In the fews days since Elon Musk closed his deal to buy Twitter, far-right users have started to celebrate what they hope will be the ability to freely use homophobic and transphobic rhetoric and make threats on the social media platform.
On Saturday, former UFC fighter Jake Shields, who has over 340,000 Twitter followers, appeared to be testing the boundaries of the company's moderation apparatus by posting a photo of a drag queen smiling at a young drag performer with the caption, "This is a groomer."
Shields added, "I was suspended for this exact tweet a month ago so we will see if Twitter is now free."
The word “grooming” has long been associated with mischaracterizing LGBTQ people, particularly gay men and transgender women, as child sex abusers.
On Friday, conservative podcaster Matt Walsh, who describes himself as a theocratic fascist, lauded Musk's acquisition of the company and encouraged his over one million followers to start misgendering trans people.
"We have made huge strides against the trans agenda," Walsh tweeted. "In just a year we’ve recovered many years worth of ground conservatives had previously surrendered. The liberation of Twitter couldn’t have come at a more opportune time. Now we can ramp up our efforts even more."
"Laws are changing and public opinion is changing," Walsh, who held an anti-trans protest in Nashville, Tennessee, attended by thousands last month, continued. "We have done all of this intentionally. It was all part of the plan we laid out and executed."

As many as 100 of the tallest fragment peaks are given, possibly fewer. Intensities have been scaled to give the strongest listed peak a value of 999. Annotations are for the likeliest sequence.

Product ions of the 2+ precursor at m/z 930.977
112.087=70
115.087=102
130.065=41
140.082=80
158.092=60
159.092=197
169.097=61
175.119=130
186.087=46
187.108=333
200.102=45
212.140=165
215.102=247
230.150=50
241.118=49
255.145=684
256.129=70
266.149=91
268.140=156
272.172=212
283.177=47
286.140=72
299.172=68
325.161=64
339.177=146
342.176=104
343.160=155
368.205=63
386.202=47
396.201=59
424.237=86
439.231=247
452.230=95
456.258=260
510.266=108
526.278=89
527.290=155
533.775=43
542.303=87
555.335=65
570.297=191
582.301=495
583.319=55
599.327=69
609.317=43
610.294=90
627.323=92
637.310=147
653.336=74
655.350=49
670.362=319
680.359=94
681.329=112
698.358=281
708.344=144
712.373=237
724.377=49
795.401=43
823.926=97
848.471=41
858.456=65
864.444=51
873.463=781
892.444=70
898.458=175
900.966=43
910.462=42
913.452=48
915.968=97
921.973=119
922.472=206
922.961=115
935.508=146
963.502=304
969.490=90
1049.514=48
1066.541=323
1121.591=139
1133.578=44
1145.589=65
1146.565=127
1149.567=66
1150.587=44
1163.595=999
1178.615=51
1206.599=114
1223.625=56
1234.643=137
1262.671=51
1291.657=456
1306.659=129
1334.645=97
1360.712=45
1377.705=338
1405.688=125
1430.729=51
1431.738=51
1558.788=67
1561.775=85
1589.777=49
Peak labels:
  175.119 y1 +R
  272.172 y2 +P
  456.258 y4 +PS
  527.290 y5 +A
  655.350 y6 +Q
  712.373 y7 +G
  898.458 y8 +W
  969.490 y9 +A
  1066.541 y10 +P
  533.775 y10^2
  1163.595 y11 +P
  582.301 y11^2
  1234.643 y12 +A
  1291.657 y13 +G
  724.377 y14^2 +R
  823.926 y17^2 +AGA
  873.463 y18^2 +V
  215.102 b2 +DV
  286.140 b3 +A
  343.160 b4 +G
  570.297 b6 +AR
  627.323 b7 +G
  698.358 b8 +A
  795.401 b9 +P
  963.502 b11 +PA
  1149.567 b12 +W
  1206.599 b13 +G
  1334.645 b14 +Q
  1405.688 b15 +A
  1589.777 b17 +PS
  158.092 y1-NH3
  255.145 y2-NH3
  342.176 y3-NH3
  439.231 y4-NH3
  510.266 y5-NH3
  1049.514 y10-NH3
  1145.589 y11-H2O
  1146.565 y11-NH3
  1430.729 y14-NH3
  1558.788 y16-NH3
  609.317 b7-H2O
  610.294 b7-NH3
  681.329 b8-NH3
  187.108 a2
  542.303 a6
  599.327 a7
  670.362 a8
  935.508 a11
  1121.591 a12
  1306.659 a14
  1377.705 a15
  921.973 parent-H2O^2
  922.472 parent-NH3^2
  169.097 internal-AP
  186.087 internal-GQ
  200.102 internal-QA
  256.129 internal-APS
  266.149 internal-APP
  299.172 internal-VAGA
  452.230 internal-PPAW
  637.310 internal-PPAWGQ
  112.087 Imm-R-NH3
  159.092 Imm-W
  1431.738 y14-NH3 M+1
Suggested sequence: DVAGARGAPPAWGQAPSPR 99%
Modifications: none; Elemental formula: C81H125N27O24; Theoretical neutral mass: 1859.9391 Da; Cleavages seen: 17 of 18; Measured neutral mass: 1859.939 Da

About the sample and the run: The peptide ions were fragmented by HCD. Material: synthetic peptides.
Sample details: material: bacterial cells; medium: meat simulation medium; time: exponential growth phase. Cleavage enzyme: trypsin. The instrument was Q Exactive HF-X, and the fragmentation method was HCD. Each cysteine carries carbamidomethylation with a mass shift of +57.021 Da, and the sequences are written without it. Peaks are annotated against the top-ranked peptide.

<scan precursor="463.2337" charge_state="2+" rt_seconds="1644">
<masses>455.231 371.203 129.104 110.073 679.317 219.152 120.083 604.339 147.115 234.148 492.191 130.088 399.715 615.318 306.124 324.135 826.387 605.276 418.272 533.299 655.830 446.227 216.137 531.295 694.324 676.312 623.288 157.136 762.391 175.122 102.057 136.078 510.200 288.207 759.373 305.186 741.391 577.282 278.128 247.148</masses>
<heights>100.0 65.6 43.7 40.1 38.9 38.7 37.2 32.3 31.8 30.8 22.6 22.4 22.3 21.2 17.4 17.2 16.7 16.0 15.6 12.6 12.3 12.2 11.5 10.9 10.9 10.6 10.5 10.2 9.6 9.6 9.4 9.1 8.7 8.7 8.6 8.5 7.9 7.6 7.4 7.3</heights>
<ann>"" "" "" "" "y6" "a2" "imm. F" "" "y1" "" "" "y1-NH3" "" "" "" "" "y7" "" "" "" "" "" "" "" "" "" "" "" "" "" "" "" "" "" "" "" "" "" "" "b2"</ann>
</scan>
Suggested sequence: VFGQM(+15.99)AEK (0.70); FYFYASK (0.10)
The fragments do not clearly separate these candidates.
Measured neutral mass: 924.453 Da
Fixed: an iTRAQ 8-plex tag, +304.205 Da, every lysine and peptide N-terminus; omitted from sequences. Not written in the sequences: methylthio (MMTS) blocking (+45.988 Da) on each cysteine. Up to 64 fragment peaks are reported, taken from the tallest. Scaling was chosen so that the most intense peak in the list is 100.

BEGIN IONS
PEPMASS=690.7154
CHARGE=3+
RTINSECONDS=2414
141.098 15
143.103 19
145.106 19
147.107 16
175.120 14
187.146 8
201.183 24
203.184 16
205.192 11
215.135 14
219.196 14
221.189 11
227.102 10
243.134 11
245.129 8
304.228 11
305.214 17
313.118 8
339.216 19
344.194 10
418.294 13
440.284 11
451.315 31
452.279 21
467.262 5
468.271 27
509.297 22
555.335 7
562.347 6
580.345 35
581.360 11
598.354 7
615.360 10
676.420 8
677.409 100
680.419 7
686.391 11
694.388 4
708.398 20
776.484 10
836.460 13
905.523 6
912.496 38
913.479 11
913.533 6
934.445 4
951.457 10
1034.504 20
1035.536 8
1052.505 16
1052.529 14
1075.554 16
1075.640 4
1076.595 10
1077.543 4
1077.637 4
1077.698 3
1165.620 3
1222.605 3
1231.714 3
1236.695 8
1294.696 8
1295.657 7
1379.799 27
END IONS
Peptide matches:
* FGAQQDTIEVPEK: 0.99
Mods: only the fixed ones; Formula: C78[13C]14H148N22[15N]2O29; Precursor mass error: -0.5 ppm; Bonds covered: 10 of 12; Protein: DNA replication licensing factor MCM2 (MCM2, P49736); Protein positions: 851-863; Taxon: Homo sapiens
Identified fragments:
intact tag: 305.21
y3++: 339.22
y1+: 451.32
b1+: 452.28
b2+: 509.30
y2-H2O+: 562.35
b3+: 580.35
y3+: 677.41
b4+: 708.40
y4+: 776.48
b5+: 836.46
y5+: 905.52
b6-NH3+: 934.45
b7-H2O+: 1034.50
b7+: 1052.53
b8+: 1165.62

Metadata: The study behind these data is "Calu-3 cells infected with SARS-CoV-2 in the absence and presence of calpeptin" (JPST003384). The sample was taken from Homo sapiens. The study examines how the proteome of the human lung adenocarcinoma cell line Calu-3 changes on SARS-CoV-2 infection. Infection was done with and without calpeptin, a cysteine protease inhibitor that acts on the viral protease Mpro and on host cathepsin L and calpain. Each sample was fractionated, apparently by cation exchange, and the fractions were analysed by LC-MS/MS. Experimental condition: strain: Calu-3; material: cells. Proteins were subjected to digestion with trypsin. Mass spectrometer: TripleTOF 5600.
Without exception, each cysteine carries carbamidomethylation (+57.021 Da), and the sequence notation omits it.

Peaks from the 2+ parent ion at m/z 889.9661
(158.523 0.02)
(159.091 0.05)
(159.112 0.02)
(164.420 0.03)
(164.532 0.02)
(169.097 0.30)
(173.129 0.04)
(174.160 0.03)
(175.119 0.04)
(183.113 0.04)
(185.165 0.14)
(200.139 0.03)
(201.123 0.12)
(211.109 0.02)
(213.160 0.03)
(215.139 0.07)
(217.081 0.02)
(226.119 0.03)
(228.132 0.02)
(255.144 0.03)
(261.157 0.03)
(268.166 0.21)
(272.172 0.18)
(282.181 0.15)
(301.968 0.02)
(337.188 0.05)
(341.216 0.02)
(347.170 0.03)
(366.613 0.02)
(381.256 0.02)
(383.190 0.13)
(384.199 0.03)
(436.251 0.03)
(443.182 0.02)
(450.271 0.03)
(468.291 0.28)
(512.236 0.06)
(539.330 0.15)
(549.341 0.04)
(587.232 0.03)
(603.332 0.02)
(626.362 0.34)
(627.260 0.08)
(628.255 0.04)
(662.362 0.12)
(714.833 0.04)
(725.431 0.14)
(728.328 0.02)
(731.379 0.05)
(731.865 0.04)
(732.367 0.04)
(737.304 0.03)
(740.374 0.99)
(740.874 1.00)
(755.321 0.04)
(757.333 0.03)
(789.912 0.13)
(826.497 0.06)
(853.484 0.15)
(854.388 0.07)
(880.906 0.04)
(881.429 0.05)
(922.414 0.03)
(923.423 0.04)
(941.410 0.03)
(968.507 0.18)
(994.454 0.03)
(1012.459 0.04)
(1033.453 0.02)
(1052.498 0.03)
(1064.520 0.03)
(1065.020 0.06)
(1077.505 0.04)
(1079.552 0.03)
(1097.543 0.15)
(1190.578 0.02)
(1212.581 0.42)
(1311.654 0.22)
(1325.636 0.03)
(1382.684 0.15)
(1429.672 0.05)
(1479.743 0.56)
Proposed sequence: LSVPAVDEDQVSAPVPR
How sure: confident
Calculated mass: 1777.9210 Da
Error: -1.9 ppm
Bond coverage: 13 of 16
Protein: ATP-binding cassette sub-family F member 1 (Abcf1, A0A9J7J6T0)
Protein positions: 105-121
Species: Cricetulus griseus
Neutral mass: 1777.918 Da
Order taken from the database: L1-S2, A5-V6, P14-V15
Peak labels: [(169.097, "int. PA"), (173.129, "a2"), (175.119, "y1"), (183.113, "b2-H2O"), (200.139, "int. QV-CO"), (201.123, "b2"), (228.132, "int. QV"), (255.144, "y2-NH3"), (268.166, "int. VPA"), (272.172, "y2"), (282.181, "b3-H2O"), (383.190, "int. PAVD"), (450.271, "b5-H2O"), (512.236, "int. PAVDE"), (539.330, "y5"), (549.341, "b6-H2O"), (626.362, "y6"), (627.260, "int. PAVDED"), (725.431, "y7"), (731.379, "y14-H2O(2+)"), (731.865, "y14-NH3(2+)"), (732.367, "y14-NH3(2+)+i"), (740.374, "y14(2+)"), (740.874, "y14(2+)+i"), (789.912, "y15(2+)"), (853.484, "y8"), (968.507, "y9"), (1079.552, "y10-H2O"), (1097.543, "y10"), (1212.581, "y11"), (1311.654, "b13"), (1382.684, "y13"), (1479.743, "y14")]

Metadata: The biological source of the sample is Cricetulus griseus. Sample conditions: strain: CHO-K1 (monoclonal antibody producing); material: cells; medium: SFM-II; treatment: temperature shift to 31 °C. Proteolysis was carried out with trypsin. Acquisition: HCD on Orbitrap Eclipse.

The day before, within hours of Musk's Twitter acquisition, the far-right account Libs of TikTok — which has over 1.4 million Twitter followers and has largely built its following by mocking liberals — tweeted out a post with the word "groomer" written over a dozen times.
When asked by NBC News to comment on the post, Libs of TikTok said in message: "Hi Matt, unfortunately you have pronouns in your Twitter bio which automatically tells me I can’t take you seriously. Good luck with your story!"
The far-right celebration comes as homophobic and transphobic slurs and rhetoric have had a resurgence within Republican politics this year. Conservative lawmakers and pundits have repeatedly accused supporters of LGBTQ rights, critics of legislation like Florida's Parental Rights in Education law (dubbed the "Don't Say Gay" law) and drag performers of trying to "groom" or "indoctrinate" children.
Twitter did not immediately respond to a request for comment concerning several of the more high-profile tweets that included anti-LGBTQ slurs or sentiments.
Since the start of his takeover bid in April, Musk has emphasized that he will allow for looser rules over what people can say on the platform. In May, he announced that he would repeal the permanent ban on former President Donald Trump's account. (The former president was banned from the site in the days following the Jan. 6, 2021, attack on the U.S. Capitol.)
For Alejandra Caraballo, a clinical instructor at the Harvard Law School Cyberlaw Clinic who is trans and has over 57,000 Twitter followers, the effects of Musk's takeover were immediate. Caraballo said she and several of her friends received a flood of transphobic messages within hours of Musk's takeover Thursday.